Tweaking a hate group’s message by one letter produces satisfyingly weird results

What a difference a letter makes.
What a difference a letter makes.
Image: Courtesy Dave Dodd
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Fred Phelps died in March, but the group he founded, the Westboro Baptist Church, is still picketing funerals. The US group often shows up at memorial services for soldiers or gay victims of hate crimes, armed with signs bearing horrific messages including ”God Hates Fags” and “Thank God for Dead Soldiers.” The poster designs are crude but effective, like a warped reading of Leviticus produced by the Colby Poster Printing Co. ”We aren’t about being ‘cryptic,'” a Westboro spokesman told an interviewer from the Walker Art Center.

Westboro Baptist Church posters
The originals.
Image: Reuters/Kevin Lamarque

Dave Dodd, a student at the Liverpool School of Art and Design, is turning Westboro’s own sloganeering back on itself, tweaking its messages from hatred into nonsense. As a student project, he developed a counter-protest kit of posters that ape Westboro’s style but change one letter. The results are satisfyingly weird: “God Hats America” could be the title of a poem by Frank O’Hara. “I realized that most of these slogans are one or two letter changes away from sentiments that are vaguely surreal yet just as batshit,” Dodd says.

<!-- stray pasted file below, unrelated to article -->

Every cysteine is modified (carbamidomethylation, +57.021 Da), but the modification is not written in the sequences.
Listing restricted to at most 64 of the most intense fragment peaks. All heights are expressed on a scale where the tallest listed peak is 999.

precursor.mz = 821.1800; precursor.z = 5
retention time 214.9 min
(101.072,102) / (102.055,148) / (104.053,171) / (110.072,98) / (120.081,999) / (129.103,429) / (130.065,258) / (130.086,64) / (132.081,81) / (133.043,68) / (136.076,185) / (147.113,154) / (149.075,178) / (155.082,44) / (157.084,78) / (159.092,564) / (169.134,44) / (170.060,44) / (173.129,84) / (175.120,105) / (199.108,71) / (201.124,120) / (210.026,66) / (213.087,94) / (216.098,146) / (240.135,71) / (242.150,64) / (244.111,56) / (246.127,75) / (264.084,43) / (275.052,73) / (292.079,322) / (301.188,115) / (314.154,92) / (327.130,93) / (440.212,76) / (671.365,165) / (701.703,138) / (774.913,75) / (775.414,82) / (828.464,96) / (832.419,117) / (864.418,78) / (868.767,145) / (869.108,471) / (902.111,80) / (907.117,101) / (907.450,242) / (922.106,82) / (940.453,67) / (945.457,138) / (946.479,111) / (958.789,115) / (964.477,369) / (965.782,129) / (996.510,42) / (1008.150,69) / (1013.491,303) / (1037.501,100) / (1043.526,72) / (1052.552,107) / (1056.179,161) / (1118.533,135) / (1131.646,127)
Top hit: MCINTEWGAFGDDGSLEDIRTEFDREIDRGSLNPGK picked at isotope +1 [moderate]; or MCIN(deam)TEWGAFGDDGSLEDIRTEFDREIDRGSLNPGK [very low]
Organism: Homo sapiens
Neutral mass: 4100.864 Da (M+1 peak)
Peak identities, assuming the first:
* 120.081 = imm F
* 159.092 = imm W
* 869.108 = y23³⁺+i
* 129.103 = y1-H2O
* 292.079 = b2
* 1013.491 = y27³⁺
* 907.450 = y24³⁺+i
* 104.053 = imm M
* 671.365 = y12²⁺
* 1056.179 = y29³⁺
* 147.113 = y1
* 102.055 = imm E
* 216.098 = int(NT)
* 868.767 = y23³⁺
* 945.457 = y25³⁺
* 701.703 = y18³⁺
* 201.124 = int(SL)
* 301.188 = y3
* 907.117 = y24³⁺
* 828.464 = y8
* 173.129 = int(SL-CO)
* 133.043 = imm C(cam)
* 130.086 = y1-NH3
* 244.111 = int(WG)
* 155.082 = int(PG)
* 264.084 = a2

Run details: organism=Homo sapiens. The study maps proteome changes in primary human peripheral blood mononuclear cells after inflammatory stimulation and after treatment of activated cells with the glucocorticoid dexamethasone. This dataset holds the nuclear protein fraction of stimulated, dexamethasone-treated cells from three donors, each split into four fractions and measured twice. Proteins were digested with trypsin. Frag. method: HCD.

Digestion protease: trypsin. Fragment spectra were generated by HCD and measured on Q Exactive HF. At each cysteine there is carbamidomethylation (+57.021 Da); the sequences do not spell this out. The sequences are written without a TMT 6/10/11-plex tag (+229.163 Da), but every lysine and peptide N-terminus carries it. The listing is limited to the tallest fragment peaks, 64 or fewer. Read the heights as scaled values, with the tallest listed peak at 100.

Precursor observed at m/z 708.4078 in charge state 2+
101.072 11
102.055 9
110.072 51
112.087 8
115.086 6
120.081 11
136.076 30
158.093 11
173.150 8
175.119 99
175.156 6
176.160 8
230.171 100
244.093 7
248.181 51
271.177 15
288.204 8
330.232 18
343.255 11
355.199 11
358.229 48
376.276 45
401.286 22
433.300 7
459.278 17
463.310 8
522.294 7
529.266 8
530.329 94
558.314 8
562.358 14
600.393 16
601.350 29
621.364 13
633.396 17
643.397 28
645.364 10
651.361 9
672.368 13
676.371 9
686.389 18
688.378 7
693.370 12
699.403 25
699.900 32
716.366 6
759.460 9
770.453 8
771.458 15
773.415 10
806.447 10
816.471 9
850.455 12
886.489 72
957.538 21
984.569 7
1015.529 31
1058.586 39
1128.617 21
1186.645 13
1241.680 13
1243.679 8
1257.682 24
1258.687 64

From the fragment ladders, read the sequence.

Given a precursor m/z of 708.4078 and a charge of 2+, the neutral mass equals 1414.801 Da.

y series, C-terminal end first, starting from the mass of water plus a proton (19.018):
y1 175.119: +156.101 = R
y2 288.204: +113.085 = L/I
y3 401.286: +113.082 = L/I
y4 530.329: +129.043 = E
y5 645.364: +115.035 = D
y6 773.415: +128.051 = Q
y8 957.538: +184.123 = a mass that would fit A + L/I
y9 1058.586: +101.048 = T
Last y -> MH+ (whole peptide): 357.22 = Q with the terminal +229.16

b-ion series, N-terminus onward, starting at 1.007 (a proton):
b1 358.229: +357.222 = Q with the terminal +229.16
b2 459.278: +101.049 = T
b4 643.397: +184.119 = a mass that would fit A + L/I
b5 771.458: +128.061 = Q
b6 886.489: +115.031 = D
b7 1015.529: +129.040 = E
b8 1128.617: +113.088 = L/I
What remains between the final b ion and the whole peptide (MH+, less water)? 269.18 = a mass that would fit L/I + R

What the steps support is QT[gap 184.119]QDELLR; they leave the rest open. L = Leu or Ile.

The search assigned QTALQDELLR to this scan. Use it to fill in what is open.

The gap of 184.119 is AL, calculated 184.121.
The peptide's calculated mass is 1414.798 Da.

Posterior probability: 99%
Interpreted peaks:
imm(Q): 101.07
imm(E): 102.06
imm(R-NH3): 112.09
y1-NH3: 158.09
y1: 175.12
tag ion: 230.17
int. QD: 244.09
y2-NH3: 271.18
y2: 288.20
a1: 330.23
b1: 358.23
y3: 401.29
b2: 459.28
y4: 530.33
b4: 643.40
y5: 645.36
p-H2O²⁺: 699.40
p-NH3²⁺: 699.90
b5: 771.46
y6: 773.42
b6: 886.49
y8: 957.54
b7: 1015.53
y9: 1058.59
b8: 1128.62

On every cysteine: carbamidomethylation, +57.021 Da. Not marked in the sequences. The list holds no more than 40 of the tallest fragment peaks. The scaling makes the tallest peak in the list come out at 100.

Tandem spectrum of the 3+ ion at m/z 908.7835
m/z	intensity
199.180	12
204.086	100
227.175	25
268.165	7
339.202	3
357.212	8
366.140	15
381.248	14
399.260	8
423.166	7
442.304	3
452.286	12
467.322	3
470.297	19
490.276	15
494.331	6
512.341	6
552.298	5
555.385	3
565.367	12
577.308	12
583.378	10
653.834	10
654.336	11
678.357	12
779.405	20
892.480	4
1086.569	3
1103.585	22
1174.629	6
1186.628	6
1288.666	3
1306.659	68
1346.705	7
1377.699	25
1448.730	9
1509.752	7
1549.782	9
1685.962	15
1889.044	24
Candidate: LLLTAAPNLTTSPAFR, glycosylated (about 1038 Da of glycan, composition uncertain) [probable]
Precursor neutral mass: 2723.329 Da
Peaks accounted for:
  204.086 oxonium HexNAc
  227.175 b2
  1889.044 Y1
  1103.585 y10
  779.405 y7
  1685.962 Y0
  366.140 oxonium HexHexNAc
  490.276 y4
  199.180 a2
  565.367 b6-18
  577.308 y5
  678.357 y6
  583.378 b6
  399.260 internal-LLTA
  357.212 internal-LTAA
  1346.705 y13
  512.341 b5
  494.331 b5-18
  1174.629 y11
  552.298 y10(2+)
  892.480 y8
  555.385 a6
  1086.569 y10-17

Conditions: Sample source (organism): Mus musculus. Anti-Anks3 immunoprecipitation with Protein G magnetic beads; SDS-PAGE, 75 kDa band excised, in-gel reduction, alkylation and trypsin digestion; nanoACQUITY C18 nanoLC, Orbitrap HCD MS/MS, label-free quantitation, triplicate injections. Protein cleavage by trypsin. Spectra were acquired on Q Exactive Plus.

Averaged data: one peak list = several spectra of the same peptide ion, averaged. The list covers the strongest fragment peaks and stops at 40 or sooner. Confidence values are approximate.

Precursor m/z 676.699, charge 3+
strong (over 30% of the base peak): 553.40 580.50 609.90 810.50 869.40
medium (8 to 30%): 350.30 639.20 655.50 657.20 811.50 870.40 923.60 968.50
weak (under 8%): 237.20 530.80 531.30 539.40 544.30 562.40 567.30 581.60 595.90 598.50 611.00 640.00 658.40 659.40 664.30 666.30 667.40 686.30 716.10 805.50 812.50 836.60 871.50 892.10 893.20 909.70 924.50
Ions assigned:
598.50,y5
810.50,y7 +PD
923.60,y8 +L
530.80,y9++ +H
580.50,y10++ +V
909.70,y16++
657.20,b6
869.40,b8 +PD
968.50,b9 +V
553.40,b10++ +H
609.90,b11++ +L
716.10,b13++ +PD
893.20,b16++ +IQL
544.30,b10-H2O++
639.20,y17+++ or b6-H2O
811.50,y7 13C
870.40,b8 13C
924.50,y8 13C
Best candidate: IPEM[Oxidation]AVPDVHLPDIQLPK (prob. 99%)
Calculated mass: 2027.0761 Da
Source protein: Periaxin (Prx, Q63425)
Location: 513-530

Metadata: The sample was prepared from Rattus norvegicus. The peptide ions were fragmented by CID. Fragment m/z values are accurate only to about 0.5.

Dodd hasn’t yet decided whether to start selling the posters. For now, you can see the whole publication, which includes sign-making templates as well as commentary, online. The Walker’s interview with the Westboro spokesman is also well worth reading in full, especially this exchange on the group’s design strategy:

Emmet Byrne (Walker Art Center): You write/design your signs to be concise so that they transmit easily through various media streams, but many of them are also slightly cryptic. For example, “Pray For More Dead Soldiers” probably confuses many people the first time they read it. It requires a level of decryption, almost like a puzzle, to understand the logic (of course, once you understand the message, the sign reveals itself to actually be incredibly straightforward). How did you come to this strategy of provoking people with outrageous but perplexing statements and forcing them to make an effort to understand you?

Steve Drain (WBC): Our signs have short, pithy messages on them for two main reasons: 1.) so we can make the words big so that you can see them from far away, and 2.) because we live in the “sound bite” generation, so you have to get after it quickly. We aren’t about being “cryptic.” We are about being plain and clear (the pastors of this world are the ones who confuse). Every once in a while a sign needs a bit of “fleshing out,” and if someone is interested in asking us the sign’s meaning or our motive for holding it, we are always good to answer. Sometimes sparking a dialogue can be a good thing, as long as the end of it is obedience to God. :)


Courtesy Dave Dodd
Courtesy Dave Dodd


Courtesy Dave Dodd
Courtesy Dave Dodd

[Via Creative Review]